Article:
“These things are virtually indestructible,” he said. “Guys that get on bulls for a living are not the most gentle people. The environments that we go to although most of the places we go are indoor arenas there’s 24 inches of dirt, heavy equipment, iron gates, its not delicate. For us it was the ability to have the technology where we can get different stats on the riders and the bulls.”
The team has an hour to crunch the numbers to see which of their riders have the best chance against which bulls.
“We have to do it right there at the arena. The ability to have our technology there, our computers there, pull up the bulls, pull up the stats, run different win scenarios, and percentage scenarios right there is kind of awesome,” he said.
The team bills itself as “the New York Yankees” of bull riding and, while they were stars of the Amazon Prime docudrama “The Ride,” the team finished second last year after a Cinderella run in the playoffs by the Nashville Stampede.
While Gottsch did just return from Brazil where the team invested in a new South American branch, signing three-time PBR World Champion Adriano Moraes, no Steinbrenner jokes, please.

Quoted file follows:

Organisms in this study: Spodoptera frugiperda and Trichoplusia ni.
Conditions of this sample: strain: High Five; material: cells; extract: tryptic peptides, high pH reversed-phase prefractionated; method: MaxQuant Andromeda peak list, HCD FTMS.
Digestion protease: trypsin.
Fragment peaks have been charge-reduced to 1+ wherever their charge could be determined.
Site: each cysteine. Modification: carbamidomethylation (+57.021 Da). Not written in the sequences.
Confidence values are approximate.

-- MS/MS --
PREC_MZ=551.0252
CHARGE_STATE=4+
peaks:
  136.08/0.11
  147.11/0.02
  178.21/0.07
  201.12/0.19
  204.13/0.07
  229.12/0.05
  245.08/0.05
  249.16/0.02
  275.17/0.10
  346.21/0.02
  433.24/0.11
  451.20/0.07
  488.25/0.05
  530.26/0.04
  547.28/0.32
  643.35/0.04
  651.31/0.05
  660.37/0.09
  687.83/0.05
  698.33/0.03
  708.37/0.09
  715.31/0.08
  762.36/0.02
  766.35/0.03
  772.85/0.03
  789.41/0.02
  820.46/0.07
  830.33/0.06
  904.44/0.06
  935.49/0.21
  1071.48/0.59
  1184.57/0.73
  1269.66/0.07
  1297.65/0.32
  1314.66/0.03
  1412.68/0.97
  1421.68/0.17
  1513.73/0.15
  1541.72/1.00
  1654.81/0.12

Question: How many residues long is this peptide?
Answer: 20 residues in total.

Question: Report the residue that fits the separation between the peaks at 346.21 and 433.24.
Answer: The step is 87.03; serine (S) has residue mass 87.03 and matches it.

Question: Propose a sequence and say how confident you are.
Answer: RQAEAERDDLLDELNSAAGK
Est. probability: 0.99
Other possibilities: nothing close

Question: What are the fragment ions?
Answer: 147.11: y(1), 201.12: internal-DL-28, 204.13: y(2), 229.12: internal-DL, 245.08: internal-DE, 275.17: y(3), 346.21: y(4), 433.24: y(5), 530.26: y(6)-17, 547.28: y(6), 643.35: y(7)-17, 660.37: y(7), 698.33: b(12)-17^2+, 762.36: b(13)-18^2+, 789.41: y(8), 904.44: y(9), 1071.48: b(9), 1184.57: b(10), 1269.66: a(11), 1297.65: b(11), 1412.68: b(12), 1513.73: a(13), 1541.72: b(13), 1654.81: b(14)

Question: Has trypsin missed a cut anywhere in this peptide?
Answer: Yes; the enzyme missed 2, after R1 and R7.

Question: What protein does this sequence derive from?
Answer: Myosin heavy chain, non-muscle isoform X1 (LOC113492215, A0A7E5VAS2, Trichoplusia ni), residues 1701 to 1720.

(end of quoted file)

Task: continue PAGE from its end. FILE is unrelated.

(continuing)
“Completely the opposite of a Steinbrenner,” he said. “That’s something you see. Someone is really successful in business, and for their entire career they hired good people, and trusted them, for whatever reason when they get involved in sports they want to be the person who is out front.”
He said the Durban’s have told him to hire the best people and let them work.
“They just support us and let us do our job,” he said. “It’s absolutely fantastic.”
As to the origin of the team’s name, Gottsch keeps a poker face over the phone, and won’t say exactly who came up with “Austin Gamblers.”
“With Egon and Michael, the types of bets that they make and the risks,” he said. “I think when the Durbans were working on a name to epitomize the spirit of who these riders were, it’s that gamblers’ spirit. Those souls that conquered the west and went to these small towns and having the mentality to risk it all, which is, quite honestly what these riders do every day. So it was that, a little bit of folklore and a little bit of Texas.”